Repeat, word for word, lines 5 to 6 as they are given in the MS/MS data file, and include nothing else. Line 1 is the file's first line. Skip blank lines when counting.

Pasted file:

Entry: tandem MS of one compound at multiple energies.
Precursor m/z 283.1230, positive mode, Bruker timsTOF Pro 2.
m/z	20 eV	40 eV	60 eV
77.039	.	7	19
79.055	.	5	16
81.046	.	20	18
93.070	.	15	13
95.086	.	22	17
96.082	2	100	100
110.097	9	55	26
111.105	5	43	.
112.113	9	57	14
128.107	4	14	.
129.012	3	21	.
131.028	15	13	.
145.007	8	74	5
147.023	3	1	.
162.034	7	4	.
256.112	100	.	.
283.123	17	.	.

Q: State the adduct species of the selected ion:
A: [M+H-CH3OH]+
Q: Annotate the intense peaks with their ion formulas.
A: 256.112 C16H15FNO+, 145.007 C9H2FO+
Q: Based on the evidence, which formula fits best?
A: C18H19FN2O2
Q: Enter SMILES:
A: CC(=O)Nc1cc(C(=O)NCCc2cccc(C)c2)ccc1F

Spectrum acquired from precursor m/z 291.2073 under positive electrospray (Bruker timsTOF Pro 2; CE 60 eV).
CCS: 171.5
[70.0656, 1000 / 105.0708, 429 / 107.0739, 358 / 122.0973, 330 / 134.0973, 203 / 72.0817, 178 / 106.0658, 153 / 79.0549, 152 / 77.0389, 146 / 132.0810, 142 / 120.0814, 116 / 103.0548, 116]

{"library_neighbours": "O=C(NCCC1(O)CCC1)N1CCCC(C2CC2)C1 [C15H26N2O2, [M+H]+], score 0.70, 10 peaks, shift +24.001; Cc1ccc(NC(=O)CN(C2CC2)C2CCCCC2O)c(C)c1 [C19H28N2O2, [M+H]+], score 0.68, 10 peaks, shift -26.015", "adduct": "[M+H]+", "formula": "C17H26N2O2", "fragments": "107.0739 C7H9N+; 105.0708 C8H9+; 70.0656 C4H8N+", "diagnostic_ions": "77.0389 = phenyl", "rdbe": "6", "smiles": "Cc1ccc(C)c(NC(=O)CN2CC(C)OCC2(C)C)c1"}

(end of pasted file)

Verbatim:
79.055	.	5	16
81.046	.	20	18